HOCHSCHILD HOMOLOGY OF HOPF ALGEBRAS AND FREE
YETTER-DRINFELD RESOLUTIONS OF THE COUNIT
Abstract. We show that if A and H are Hopf algebras that have equivalent tensor categories of
comodules, then one can transport what we call a free Yetter-Drinfeld resolution of the counit
of A to the same kind of resolution for the counit of H, exhibiting in this way strong links
between the Hochschild homologies of A and H. This enables us to get a finite free resolution
of the counit of B(E), the Hopf algebra of the bilinear form associated to an invertible matrix E,
generalizing an earlier construction of Collins, Härtel and Thom in the orthogonal case E = In.
It follows that B(E) is smooth of dimension 3 and satisfies Poincaré duality. Combining this
with results of Vergnioux, it also follows that when E is an antisymmetric matrix, the L2-Betti
numbers of the associated discrete quantum group all vanish. We also use our resolution to
compute the bialgebra cohomology of B(E) in the cosemisimple case.
Let n ∈ N∗ and let Ao(n) be the algebra (over the field of complex numbers) presented by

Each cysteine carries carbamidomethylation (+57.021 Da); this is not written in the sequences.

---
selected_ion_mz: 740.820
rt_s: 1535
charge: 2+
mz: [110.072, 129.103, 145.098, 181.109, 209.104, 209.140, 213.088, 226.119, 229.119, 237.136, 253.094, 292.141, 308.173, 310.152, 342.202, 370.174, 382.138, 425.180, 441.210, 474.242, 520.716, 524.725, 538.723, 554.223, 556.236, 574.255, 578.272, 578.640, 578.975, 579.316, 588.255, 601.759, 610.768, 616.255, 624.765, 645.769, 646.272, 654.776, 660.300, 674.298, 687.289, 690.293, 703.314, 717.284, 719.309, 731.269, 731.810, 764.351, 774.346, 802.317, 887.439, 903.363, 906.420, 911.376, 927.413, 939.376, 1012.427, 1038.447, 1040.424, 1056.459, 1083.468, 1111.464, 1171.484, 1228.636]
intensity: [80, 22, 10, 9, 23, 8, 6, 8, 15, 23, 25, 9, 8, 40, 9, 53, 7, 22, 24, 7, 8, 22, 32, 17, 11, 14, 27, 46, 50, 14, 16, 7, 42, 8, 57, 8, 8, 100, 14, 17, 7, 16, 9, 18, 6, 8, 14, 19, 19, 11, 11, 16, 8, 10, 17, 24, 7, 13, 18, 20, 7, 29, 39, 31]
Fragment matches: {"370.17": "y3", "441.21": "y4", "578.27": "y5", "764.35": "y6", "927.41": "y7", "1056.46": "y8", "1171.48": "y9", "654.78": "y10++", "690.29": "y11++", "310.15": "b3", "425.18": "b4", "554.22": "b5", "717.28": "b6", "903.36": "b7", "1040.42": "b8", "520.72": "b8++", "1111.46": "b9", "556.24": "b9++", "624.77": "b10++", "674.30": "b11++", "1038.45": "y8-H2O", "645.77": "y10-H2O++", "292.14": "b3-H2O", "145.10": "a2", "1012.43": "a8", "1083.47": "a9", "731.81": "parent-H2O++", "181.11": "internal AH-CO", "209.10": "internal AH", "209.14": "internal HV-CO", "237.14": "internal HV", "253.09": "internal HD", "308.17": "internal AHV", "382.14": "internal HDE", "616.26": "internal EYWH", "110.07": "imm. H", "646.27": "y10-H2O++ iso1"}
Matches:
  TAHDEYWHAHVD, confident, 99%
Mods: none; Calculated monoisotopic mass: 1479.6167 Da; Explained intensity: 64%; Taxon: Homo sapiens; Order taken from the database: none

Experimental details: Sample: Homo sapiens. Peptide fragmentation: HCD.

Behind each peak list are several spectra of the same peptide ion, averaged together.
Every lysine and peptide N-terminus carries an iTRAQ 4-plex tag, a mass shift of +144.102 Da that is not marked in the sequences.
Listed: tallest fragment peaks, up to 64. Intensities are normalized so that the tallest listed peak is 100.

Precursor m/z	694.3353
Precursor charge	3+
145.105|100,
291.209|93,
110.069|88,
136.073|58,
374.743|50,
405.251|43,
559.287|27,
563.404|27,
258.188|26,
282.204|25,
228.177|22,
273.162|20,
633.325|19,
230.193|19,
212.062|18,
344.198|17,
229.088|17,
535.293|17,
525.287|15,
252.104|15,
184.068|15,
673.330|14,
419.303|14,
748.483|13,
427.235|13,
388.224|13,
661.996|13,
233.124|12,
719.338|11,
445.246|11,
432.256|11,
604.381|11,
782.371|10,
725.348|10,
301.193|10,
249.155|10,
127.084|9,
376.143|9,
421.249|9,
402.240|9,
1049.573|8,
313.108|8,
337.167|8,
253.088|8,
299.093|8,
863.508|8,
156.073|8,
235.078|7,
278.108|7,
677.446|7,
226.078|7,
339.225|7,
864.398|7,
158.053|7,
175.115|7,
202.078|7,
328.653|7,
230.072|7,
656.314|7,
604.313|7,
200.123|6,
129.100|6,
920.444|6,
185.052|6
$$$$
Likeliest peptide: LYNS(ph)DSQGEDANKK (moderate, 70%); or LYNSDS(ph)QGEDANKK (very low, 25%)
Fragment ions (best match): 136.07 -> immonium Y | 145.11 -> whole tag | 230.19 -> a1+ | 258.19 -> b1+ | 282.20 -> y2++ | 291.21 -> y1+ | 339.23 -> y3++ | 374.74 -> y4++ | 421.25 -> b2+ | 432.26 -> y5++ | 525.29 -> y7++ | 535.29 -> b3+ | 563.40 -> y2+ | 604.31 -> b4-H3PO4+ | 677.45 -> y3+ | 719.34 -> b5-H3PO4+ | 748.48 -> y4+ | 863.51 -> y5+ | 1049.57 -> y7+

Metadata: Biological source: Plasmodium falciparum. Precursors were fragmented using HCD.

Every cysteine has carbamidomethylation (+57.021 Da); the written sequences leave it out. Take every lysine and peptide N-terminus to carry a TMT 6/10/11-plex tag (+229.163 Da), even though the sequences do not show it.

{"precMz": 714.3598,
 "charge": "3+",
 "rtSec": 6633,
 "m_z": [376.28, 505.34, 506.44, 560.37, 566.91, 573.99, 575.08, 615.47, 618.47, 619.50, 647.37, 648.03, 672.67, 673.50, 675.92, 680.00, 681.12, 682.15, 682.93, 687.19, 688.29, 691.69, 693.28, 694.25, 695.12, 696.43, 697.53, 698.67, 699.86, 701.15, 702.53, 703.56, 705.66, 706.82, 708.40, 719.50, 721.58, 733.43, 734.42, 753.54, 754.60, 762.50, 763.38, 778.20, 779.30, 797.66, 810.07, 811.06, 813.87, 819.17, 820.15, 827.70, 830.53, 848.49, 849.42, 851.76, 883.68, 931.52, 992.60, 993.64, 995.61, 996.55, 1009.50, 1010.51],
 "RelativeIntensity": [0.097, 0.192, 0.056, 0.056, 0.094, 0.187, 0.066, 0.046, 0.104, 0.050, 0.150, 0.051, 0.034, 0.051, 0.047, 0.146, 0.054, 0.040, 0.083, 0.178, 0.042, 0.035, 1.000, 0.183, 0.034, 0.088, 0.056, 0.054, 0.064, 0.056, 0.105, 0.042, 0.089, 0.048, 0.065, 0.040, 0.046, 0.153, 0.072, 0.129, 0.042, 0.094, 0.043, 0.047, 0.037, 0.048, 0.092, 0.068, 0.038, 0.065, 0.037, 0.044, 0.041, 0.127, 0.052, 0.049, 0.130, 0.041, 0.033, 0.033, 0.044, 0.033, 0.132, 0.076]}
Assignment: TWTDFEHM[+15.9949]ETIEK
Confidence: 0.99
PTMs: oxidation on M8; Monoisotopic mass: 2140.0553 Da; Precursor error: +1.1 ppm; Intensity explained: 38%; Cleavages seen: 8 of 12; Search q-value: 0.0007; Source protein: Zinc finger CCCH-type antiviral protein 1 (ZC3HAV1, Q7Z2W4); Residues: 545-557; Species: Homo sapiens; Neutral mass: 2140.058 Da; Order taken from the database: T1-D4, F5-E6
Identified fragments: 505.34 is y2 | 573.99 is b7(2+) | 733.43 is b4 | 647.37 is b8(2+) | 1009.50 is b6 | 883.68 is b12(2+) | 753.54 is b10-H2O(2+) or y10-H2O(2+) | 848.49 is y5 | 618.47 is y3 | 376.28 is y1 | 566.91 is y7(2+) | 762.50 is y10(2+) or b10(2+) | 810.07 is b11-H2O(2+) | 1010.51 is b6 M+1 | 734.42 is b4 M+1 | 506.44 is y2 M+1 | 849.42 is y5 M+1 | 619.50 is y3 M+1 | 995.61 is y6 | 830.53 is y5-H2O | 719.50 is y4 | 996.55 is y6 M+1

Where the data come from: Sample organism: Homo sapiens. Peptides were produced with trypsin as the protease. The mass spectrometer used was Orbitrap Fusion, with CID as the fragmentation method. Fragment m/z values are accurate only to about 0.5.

generators (uij)1≤i,j≤n and relations making the matrix u = (uij) orthogonal. This is a Hopf
algebra, introduced by Dubois-Violette and Launer  and independently by Wang  in the
compact quantum group setting. The Hopf algebras Ao(n) play an important role in quantum
group theory, since any finitely generated Hopf algebra of Kac type (the square of the antipode is
the identity), and in particular any semisimple Hopf algebra, is a quotient of one of these. They
have been studied from several perspectives, in particular from the (co)representation theory
viewpoint [1, 4, 7] and the probabilistic and operator algebraic viewpoint [2, 3, 41, 40, 44].
The homological study of Ao(n) begins in , where Collins, Härtel and Thom define an
exact sequence of Ao(n)-modules
0→ Ao(n) −→Mn(Ao(n)) −→Mn(Ao(n)) −→ Ao(n)
ε−→ C→ 0 (?)
thus yielding a resolution of the counit of Ao(n) by free Ao(n)-modules. From this exact
sequence, they deduce some important homological information on Ao(n):
(1) Ao(n) is smooth of dimension 3,
(2) Ao(n) satisfies Poincaré duality,
(3) The L2-Betti numbers of Ao(n) all vanish.
An inconvenient feature of  is that the verification of the exactness of ? is a very long